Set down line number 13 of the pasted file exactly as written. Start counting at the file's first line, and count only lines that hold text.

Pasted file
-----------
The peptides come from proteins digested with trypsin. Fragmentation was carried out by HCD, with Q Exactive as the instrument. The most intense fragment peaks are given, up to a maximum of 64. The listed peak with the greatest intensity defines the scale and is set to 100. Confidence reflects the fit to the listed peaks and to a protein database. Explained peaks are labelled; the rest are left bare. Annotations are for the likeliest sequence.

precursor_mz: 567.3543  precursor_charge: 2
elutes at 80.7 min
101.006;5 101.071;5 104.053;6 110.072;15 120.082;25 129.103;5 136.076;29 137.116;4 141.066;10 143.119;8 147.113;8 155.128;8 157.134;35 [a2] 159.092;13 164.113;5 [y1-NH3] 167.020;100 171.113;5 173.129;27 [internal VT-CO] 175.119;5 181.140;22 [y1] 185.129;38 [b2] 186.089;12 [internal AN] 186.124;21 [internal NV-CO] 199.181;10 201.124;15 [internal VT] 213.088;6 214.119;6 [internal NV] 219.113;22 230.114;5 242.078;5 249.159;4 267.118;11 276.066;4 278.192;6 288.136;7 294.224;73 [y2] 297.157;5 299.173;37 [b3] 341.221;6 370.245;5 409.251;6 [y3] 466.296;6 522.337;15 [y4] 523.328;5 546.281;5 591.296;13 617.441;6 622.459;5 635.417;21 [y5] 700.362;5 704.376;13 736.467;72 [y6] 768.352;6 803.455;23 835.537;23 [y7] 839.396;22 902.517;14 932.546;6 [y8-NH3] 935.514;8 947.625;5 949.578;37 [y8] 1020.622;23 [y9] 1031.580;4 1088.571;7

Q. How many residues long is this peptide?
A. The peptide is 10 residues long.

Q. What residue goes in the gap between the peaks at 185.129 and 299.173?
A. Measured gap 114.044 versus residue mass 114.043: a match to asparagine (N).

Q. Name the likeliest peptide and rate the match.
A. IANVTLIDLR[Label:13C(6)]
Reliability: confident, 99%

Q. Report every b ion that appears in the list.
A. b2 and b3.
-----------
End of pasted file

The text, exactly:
A. b2 and b3.